Cuban singer-songwriter Pablo Milanés is dead

Pablito is dead. The nickname was long too small for Pablo Milanés, a singer-songwriter a hero of the Cuban Revolution and, in later years, one of its most prominent critics. He started in the tradition of the “filín” singers who modernized the romantic songs of the bolero.

Before the revolution triumphed in 1959, he belonged to the bohemian movement of Havana. The revolutionaries played him badly at first. In 1965 they put him in a labor camp. Two years later he fled to Havana. So they put him in jail again. But then he joined the young musicians of the Grupo de Experimentation Sonora on.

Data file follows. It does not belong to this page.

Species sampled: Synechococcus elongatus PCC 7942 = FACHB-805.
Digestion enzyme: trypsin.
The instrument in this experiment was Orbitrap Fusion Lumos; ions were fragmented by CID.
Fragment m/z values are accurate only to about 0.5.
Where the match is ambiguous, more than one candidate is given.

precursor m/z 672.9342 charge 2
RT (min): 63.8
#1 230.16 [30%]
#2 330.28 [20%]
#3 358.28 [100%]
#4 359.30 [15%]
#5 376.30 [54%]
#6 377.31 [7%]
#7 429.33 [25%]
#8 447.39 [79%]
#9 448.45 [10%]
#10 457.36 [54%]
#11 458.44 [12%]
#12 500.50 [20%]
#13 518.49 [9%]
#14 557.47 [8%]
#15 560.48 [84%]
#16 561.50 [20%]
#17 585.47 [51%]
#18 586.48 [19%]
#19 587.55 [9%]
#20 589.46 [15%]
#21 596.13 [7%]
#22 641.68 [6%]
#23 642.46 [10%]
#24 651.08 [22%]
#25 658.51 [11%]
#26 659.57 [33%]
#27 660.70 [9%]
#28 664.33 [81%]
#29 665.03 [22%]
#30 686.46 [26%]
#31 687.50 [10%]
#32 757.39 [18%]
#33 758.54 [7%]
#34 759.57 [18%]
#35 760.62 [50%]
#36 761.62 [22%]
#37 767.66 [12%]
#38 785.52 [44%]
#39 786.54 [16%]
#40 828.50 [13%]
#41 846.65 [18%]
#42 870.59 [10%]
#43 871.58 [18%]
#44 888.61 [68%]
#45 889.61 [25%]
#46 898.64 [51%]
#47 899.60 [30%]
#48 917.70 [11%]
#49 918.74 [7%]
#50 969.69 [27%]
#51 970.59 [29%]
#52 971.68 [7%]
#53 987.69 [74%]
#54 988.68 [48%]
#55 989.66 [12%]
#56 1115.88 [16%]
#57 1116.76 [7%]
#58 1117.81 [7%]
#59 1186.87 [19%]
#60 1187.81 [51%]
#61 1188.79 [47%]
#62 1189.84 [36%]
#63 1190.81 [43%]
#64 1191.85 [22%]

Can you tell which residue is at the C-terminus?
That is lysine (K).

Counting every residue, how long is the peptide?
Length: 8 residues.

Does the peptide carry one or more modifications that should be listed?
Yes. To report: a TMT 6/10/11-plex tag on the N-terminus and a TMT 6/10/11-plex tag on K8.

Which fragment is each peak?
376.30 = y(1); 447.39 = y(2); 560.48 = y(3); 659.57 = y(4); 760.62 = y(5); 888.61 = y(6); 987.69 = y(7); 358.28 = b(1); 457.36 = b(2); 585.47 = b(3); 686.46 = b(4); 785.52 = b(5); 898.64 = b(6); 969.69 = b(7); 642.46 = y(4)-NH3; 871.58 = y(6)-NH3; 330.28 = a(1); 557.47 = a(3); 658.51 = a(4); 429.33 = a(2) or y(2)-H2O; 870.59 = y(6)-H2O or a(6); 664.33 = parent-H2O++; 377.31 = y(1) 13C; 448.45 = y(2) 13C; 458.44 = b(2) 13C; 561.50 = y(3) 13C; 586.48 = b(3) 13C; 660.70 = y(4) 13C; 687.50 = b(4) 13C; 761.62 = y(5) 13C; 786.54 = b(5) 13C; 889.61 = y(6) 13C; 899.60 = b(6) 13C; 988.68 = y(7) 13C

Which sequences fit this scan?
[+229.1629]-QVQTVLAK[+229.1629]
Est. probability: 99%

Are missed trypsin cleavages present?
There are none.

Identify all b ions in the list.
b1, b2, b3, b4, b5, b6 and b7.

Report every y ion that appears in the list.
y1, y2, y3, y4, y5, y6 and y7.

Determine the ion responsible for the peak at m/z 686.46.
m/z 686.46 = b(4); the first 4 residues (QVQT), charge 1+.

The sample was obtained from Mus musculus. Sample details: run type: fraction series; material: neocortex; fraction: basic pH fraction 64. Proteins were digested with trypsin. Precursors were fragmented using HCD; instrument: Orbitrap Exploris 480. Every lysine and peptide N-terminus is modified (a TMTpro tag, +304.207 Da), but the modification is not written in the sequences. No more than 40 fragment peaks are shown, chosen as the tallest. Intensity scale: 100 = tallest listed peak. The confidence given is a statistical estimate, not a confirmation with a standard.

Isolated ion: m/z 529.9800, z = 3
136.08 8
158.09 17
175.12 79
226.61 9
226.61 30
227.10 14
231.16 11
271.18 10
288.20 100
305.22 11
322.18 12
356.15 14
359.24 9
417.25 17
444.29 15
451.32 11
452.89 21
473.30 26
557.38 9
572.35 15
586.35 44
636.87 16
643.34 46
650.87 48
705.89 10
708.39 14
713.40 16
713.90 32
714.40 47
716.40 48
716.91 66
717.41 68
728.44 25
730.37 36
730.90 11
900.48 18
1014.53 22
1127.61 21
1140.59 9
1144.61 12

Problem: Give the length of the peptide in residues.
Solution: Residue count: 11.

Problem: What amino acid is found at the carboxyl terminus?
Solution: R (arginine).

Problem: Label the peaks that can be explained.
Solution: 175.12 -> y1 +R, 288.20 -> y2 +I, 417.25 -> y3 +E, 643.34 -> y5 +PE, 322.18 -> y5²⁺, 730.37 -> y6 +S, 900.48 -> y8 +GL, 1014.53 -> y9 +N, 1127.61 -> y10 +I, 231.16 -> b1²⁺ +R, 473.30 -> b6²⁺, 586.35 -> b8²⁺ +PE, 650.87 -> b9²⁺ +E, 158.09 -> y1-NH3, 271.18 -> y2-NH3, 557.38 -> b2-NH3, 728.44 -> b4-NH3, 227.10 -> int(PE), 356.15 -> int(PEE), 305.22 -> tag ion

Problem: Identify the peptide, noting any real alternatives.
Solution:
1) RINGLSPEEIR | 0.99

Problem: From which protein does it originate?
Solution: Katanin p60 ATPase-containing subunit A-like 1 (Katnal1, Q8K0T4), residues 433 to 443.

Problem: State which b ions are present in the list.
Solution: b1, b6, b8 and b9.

Influenced by Bob Dylan, Joan Baez and the beatles there arose a new school of singer-songwriters called “Nueva Trova”, the new troubadours. Their music was deeply rooted in Cuban traditions, the lyrics clearly political. This became the soundtrack of the Cuban Revolution and Milanés toured the world as Fidel Castro’s musical ambassador. In 2004 he moved to Spain for health reasons. He died in Madrid on Monday. He was 79 years old.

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